Rations were not as much of an issue in the countryside because they had access to plenty of fruit and vegetables as well as sharing their meat when they took turns to kill the animals. Most people would keep pigs, one for the government and one for themselves. They had chickens for eggs and everyone caught wild rabbits from the field. Tea, sugar, butter and cheese were in short supply. They had 2 or 3p worth of sweets a week. Tea and sugar came in small paper bags so Eric’s grandma would tear open the bags to get every last grain and flake out of the seams so as not to waste any.



James spoke to his Great Grandma about her childhood growing up in the 2nd World War.

She was 4 when the war started. She was the youngest of 7 children growing up in Tamworth, Staffordshire. Her dad died when she was little so her mum bought them up alone until she remarried.

She recalls a particular time when her 7 year old twin cousins came to visit from London with their mum. Tamworth was mainly spared from the bombings. Most of the attacks happening over Coventry and Birmingham. The children of Tamworth would wave at the planes that came over. It was a highlight but her cousins would be scared. If a siren went off they would run into the house and hide under tables trembling. They were used to running to the nearest tube station and hiding there.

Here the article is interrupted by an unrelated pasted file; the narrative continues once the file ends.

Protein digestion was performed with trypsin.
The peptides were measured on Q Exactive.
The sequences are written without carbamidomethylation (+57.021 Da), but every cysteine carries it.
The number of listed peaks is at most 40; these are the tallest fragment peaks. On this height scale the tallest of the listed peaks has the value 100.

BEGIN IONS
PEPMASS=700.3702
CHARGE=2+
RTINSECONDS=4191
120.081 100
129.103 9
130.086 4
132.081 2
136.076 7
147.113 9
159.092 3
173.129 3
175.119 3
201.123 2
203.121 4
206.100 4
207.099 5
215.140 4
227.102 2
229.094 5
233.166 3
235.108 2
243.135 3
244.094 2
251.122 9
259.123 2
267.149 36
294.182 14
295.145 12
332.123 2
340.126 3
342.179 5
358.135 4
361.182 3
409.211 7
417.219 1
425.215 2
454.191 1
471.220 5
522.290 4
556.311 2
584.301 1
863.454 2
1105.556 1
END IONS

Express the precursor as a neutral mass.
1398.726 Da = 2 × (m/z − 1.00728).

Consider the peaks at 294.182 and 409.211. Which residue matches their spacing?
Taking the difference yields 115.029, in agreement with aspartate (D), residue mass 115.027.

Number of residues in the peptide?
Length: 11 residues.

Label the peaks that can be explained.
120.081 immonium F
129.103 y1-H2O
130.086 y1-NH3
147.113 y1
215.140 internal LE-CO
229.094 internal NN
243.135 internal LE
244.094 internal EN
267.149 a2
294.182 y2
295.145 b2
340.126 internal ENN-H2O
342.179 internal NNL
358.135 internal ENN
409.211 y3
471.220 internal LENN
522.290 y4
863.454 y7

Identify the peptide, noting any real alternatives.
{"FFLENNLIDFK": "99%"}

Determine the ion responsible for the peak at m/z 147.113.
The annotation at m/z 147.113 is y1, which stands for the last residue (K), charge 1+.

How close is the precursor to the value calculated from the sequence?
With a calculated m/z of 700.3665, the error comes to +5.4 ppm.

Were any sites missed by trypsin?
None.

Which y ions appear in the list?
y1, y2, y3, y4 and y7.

There was a little military presence in Tamworth due to Whittington Barracks being close by. Her cousins couldn’t believe how things were so different outside of London. As if the war was not happening at all.

Top 3 facts

One of our members up on children in WWII and came up with his top 3 facts

1 – Boy Scouts were taught how to shoot a gun to protect the beaches  from Axis attacks

2 – Girl Guides were seen as more secretive and better at keeping quiet so the MI6 and MI5 used them as messengers for secret messages.

3 – The schools were told that students had to collect conkers as they were useful for bullets and shells.

James' top 3 facts about WW2

From Ordinary to Extraordinary is part of Shout Out LoudEnglish Heritage’s national youth engagement programme. Shout Out Loud is funded by the National Lottery Heritage Fund’s Kick the Dust programme.

2 responses to “Childhood Tales – World War II”

  1. Rita Roberts says:

    I was an evacuee sent from my school in Birmingham into the country and was billeted with a family in Bromsgrove where I spent 5 years.I was one of the lucky evacuees because this family were very kind to me so much so I did not want to go back home.

    • Paul Hudson says:

      Thanks for the comment. Interesting to hear that you were staying in Bromsgrove. We know speaking to people, and from the oral history project we carried out 20 years ago, that there were a wide range of experiences. Pleased to hear that you were one of those who have a good experience when evacuated, and know from a few others that it could lead to long lasting connections.